Noise Study. using the computer to assist in the compositional process. The work is of indeterminate length. 1962: MUSIC IV. 1961: A number of short experimental works is produced at Bell Labs by Mathews and associated researchers. written for the next generation of computers. MUSIC IV B is developed at Princeton. First example of algorithmic music. at Bell Labs and Princeton University. using probability calculus with the aid of the computer to generate its structure. 1960: Mathews introduces MUSIC III. Computer Music: a chronology Mid-1950’s: Research at Bell Labs (USA) investigates the use of digital sound for telephone lines. with improvements in the intelligibility of the program for prospective composers. where the computer generates the data for the furnishing of a musical score. the IBM 7094. based on extracts/quotations from traditional music. 1967-9: Hiller composes HPSCHD in association with John Cage. MUSIC IV F and MUSIC IV BF are the first programs written in FORTRAN. a high-level language by researchers at Princeton University. Jean-Claude Risset develops a catalogue of computer-generated sounds. in the next decades. 1958: MUSIC II replaces MUSIC I. together with other more traditional electronic and natural sources. The IBM 306 is launched and it will provide much better facilities for the evolution of computer music. timbres and amplitudes). Max Mathews develops the first computer music program MUSIC I. an all-FORTRAN program which will be used by many composers in many computer music centres around the world. with the assistance of Leonard Isaacson. based on integrated circuits. 1968-9: Mathews develops his MUSIC V. 1963: Hiller’s Computer Cantata employs computer-generated sounds.3. in many institutions. This enables the generation of simple monophonic sounds. He also starts to develop a . which introduces transistor-based technology. a much-expanded new version of the program is developed. This is the kick-off for the work on computer-generated sound (and music). John Pierce and James Tenney. durations. using one to seven harpsichords and one to fifty computer-generated tape. 1965: The third generation of computers is developed. using the IBM 704 computer. 1956: Lejaren Hiller composes his Illiac Suite (for string quartet). This will be the basic model for a family of derivatives which will be developed by many different people. Their experimental nature is reflected in the titles: Variations in Timbre and Attack. 1966-7: Efforts are made at converting MUSIC IV into a high-level code which could be ported to several different machines. using MUSIC V. The piece was composed using random-probability computer programs to specify its musical structures (pitches. 1957: At the Bell Labs. Several musicians and researchers start to demonstrate interest in the project.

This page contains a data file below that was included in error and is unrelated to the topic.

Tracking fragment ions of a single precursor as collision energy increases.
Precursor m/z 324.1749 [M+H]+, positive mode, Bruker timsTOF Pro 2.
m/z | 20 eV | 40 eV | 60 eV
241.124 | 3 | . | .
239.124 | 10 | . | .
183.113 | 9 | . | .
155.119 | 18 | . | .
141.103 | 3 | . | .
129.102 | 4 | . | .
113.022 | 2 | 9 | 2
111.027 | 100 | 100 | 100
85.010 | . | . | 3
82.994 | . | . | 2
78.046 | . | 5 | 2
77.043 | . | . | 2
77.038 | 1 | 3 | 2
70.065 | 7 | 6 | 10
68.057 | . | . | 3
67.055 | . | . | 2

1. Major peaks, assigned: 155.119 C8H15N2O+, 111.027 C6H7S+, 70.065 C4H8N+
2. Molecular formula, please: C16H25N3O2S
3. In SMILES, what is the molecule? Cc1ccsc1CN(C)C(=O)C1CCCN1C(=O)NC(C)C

as it will be taken over by a large development community spread around the world (and linked via the internet). a compact version of MUSIC360 is developed by Barry Vercoe at MIT. 1979: Richard Moore forms CARL (Computer Audio Research Laboratory) at UCSD (San Diego). a very fast version of MUSIC IV B. Paris). such as Little Boy Suite and Mutations. written for the DEC PDP11. not only in terms of technology. for ensemble and digitally processed sound.series of important computer music pieces. the first general-purpose realtime digital audio signal processor. the Composer’s Desktop Project (CDP) is formed by composers and researchers with the aim of creating an affordable platform for computer music. A number of computer music centres will be created in the USA and Europe. 1975: MUSIC10. such as Turenas (1972). the largest MUSIC-N installation. Major works such as Trevor Wishart’s Tongues of Fire will be composed and produced using this platform. a c-based version of Music11. The system run on a large minicomputer (VAX) with several terminals and equipped with a sound distribution system to enable users to listen to computer-generated sounds. This is a much improved version of earlier MUSIC-programs. A number of researchers and composers will be involved in developing the area. John Chowning develops the technique of FM synthesis. A number of implementations of the MUSIC N family of programs are going to be installed in different systems at several instates. Pierre Boulez composes Repons. making it possible for many composers to have some contact with computer music. Csound is going to become the lingua franca of computer music in the next decade. The flexibility of the medium attracts composers which are interested in the complex manipulations that it provides. MUSIC 360 is developed by Barry Vercoe at Princeton. 1981: IRCAM’s development of the 4A leads to the 4X. notably in the works of Chowning himself. will also be very important centre for computer music. 1970s: Computer technology will be increasingly important for composers working with electroacoustic music. A number of different techniques emerge. in the MIT. based around cmusic. 1973: MUSIC 11. Their first system. The IRCAM. 1985: Barry Vercoe develops csound. based on a Atari microcomputer incorporates a number of software tools created for the project plus versions of other programs such as Richard Moore’s cmusic and Barry Vercoe’s csound. but also musically. Giuseppe di Giugno creates the 4A. This institute will play a very important role in the development of computer music in the following decades. . a computer-controlled digital synthesizer. 1986: In England. a machine-code DEC PDP10 version of MUSIC V. David Wessel composes Antony using the 4A’s massive bank of oscillators. for which graphic and music input facilities will be developed at MIT. CDP will deliver increasingly more powerful platforms in the late 80’s and 90’s. which will be used in many computer music works in the next decades. is developed at Stanford University (USA) and also implemented at the newly-founded IRCAM (Institute de Recherche et Co-ordination Acoustique-Musique. helping develop the capacity of the computer tools. Pierre Boulez’s brainchild. written by Moore.